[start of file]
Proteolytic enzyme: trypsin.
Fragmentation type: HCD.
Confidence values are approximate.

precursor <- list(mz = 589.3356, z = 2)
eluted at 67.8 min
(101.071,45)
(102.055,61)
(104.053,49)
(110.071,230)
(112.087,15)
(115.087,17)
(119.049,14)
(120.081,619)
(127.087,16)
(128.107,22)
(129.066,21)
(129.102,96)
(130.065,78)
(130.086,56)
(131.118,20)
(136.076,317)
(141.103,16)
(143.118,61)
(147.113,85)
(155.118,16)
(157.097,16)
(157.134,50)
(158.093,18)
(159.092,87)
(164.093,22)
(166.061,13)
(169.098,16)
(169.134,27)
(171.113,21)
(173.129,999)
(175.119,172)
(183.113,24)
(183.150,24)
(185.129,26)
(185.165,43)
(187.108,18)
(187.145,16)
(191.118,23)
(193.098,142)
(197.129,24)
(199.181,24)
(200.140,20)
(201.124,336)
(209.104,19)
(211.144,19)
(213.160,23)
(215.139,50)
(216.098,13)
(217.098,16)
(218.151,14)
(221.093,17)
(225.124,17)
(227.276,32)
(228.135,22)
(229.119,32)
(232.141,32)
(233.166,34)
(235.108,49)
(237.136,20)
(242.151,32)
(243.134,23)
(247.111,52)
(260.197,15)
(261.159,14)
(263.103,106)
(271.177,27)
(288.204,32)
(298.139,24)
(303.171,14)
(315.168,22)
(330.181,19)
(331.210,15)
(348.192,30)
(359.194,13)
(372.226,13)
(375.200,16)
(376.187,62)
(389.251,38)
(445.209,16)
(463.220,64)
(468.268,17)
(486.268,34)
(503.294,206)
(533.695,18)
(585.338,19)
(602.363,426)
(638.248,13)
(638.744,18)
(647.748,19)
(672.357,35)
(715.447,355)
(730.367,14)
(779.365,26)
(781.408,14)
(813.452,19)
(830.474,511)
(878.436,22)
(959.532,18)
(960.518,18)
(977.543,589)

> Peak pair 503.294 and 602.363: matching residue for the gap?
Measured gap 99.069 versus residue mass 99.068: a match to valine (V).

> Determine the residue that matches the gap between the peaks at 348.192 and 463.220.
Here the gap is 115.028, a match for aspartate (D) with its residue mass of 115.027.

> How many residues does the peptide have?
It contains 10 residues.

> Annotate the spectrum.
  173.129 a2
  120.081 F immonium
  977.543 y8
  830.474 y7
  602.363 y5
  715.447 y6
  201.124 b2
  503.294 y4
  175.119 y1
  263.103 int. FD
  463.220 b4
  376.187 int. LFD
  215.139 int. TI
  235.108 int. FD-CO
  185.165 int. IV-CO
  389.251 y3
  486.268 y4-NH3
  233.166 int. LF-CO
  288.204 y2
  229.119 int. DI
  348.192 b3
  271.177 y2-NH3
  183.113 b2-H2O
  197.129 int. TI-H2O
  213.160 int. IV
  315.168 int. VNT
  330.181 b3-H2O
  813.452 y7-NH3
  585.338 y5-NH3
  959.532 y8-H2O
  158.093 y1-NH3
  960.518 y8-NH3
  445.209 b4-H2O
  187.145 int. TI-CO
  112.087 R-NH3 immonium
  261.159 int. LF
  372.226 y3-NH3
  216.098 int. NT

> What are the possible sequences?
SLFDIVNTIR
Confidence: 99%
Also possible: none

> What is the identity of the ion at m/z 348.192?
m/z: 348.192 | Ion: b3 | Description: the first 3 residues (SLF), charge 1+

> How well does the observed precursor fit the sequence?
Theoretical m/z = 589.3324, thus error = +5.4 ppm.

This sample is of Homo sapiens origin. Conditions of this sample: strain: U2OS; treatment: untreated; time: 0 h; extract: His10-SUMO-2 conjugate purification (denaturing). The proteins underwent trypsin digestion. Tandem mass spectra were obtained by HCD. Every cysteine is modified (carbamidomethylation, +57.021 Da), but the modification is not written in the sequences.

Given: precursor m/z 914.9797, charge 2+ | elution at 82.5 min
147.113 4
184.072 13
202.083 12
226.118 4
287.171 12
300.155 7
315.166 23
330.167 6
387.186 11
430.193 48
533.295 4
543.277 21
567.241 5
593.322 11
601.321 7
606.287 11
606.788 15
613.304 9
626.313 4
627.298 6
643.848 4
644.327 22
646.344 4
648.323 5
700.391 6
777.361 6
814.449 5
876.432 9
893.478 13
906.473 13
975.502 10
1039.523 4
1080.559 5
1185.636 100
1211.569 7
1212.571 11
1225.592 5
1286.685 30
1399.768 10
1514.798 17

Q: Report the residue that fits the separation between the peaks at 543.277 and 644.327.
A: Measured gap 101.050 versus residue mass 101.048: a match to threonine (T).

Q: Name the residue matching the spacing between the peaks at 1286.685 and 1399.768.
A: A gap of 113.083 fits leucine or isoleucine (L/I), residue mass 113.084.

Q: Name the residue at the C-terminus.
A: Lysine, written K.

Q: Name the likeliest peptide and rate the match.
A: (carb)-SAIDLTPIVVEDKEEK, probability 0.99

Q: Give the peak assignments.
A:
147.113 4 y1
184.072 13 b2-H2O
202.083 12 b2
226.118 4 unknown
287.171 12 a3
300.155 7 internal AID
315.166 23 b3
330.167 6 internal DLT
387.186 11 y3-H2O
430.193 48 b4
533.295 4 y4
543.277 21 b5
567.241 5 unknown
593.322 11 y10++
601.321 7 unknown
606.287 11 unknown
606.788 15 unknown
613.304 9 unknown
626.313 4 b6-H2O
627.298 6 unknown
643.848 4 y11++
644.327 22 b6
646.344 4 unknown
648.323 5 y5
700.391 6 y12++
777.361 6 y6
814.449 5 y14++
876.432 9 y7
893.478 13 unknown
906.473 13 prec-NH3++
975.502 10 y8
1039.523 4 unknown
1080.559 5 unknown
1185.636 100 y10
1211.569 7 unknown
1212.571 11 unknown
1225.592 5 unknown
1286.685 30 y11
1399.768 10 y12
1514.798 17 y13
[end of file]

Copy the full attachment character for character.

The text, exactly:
Proteolytic enzyme: trypsin.
Fragmentation type: HCD.
Confidence values are approximate.

precursor <- list(mz = 589.3356, z = 2)
eluted at 67.8 min
(101.071,45)
(102.055,61)
(104.053,49)
(110.071,230)
(112.087,15)
(115.087,17)
(119.049,14)
(120.081,619)
(127.087,16)
(128.107,22)
(129.066,21)
(129.102,96)
(130.065,78)
(130.086,56)
(131.118,20)
(136.076,317)
(141.103,16)
(143.118,61)
(147.113,85)
(155.118,16)
(157.097,16)
(157.134,50)
(158.093,18)
(159.092,87)
(164.093,22)
(166.061,13)
(169.098,16)
(169.134,27)
(171.113,21)
(173.129,999)
(175.119,172)
(183.113,24)
(183.150,24)
(185.129,26)
(185.165,43)
(187.108,18)
(187.145,16)
(191.118,23)
(193.098,142)
(197.129,24)
(199.181,24)
(200.140,20)
(201.124,336)
(209.104,19)
(211.144,19)
(213.160,23)
(215.139,50)
(216.098,13)
(217.098,16)
(218.151,14)
(221.093,17)
(225.124,17)
(227.276,32)
(228.135,22)
(229.119,32)
(232.141,32)
(233.166,34)
(235.108,49)
(237.136,20)
(242.151,32)
(243.134,23)
(247.111,52)
(260.197,15)
(261.159,14)
(263.103,106)
(271.177,27)
(288.204,32)
(298.139,24)
(303.171,14)
(315.168,22)
(330.181,19)
(331.210,15)
(348.192,30)
(359.194,13)
(372.226,13)
(375.200,16)
(376.187,62)
(389.251,38)
(445.209,16)
(463.220,64)
(468.268,17)
(486.268,34)
(503.294,206)
(533.695,18)
(585.338,19)
(602.363,426)
(638.248,13)
(638.744,18)
(647.748,19)
(672.357,35)
(715.447,355)
(730.367,14)
(779.365,26)
(781.408,14)
(813.452,19)
(830.474,511)
(878.436,22)
(959.532,18)
(960.518,18)
(977.543,589)

> Peak pair 503.294 and 602.363: matching residue for the gap?
Measured gap 99.069 versus residue mass 99.068: a match to valine (V).

> Determine the residue that matches the gap between the peaks at 348.192 and 463.220.
Here the gap is 115.028, a match for aspartate (D) with its residue mass of 115.027.

> How many residues does the peptide have?
It contains 10 residues.

> Annotate the spectrum.
  173.129 a2
  120.081 F immonium
  977.543 y8
  830.474 y7
  602.363 y5
  715.447 y6
  201.124 b2
  503.294 y4
  175.119 y1
  263.103 int. FD
  463.220 b4
  376.187 int. LFD
  215.139 int. TI
  235.108 int. FD-CO
  185.165 int. IV-CO
  389.251 y3
  486.268 y4-NH3
  233.166 int. LF-CO
  288.204 y2
  229.119 int. DI
  348.192 b3
  271.177 y2-NH3
  183.113 b2-H2O
  197.129 int. TI-H2O
  213.160 int. IV
  315.168 int. VNT
  330.181 b3-H2O
  813.452 y7-NH3
  585.338 y5-NH3
  959.532 y8-H2O
  158.093 y1-NH3
  960.518 y8-NH3
  445.209 b4-H2O
  187.145 int. TI-CO
  112.087 R-NH3 immonium
  261.159 int. LF
  372.226 y3-NH3
  216.098 int. NT

> What are the possible sequences?
SLFDIVNTIR
Confidence: 99%
Also possible: none

> What is the identity of the ion at m/z 348.192?
m/z: 348.192 | Ion: b3 | Description: the first 3 residues (SLF), charge 1+

> How well does the observed precursor fit the sequence?
Theoretical m/z = 589.3324, thus error = +5.4 ppm.

This sample is of Homo sapiens origin. Conditions of this sample: strain: U2OS; treatment: untreated; time: 0 h; extract: His10-SUMO-2 conjugate purification (denaturing). The proteins underwent trypsin digestion. Tandem mass spectra were obtained by HCD. Every cysteine is modified (carbamidomethylation, +57.021 Da), but the modification is not written in the sequences.

Given: precursor m/z 914.9797, charge 2+ | elution at 82.5 min
147.113 4
184.072 13
202.083 12
226.118 4
287.171 12
300.155 7
315.166 23
330.167 6
387.186 11
430.193 48
533.295 4
543.277 21
567.241 5
593.322 11
601.321 7
606.287 11
606.788 15
613.304 9
626.313 4
627.298 6
643.848 4
644.327 22
646.344 4
648.323 5
700.391 6
777.361 6
814.449 5
876.432 9
893.478 13
906.473 13
975.502 10
1039.523 4
1080.559 5
1185.636 100
1211.569 7
1212.571 11
1225.592 5
1286.685 30
1399.768 10
1514.798 17

Q: Report the residue that fits the separation between the peaks at 543.277 and 644.327.
A: Measured gap 101.050 versus residue mass 101.048: a match to threonine (T).

Q: Name the residue matching the spacing between the peaks at 1286.685 and 1399.768.
A: A gap of 113.083 fits leucine or isoleucine (L/I), residue mass 113.084.

Q: Name the residue at the C-terminus.
A: Lysine, written K.

Q: Name the likeliest peptide and rate the match.
A: (carb)-SAIDLTPIVVEDKEEK, probability 0.99

Q: Give the peak assignments.
A:
147.113 4 y1
184.072 13 b2-H2O
202.083 12 b2
226.118 4 unknown
287.171 12 a3
300.155 7 internal AID
315.166 23 b3
330.167 6 internal DLT
387.186 11 y3-H2O
430.193 48 b4
533.295 4 y4
543.277 21 b5
567.241 5 unknown
593.322 11 y10++
601.321 7 unknown
606.287 11 unknown
606.788 15 unknown
613.304 9 unknown
626.313 4 b6-H2O
627.298 6 unknown
643.848 4 y11++
644.327 22 b6
646.344 4 unknown
648.323 5 y5
700.391 6 y12++
777.361 6 y6
814.449 5 y14++
876.432 9 y7
893.478 13 unknown
906.473 13 prec-NH3++
975.502 10 y8
1039.523 4 unknown
1080.559 5 unknown
1185.636 100 y10
1211.569 7 unknown
1212.571 11 unknown
1225.592 5 unknown
1286.685 30 y11
1399.768 10 y12
1514.798 17 y13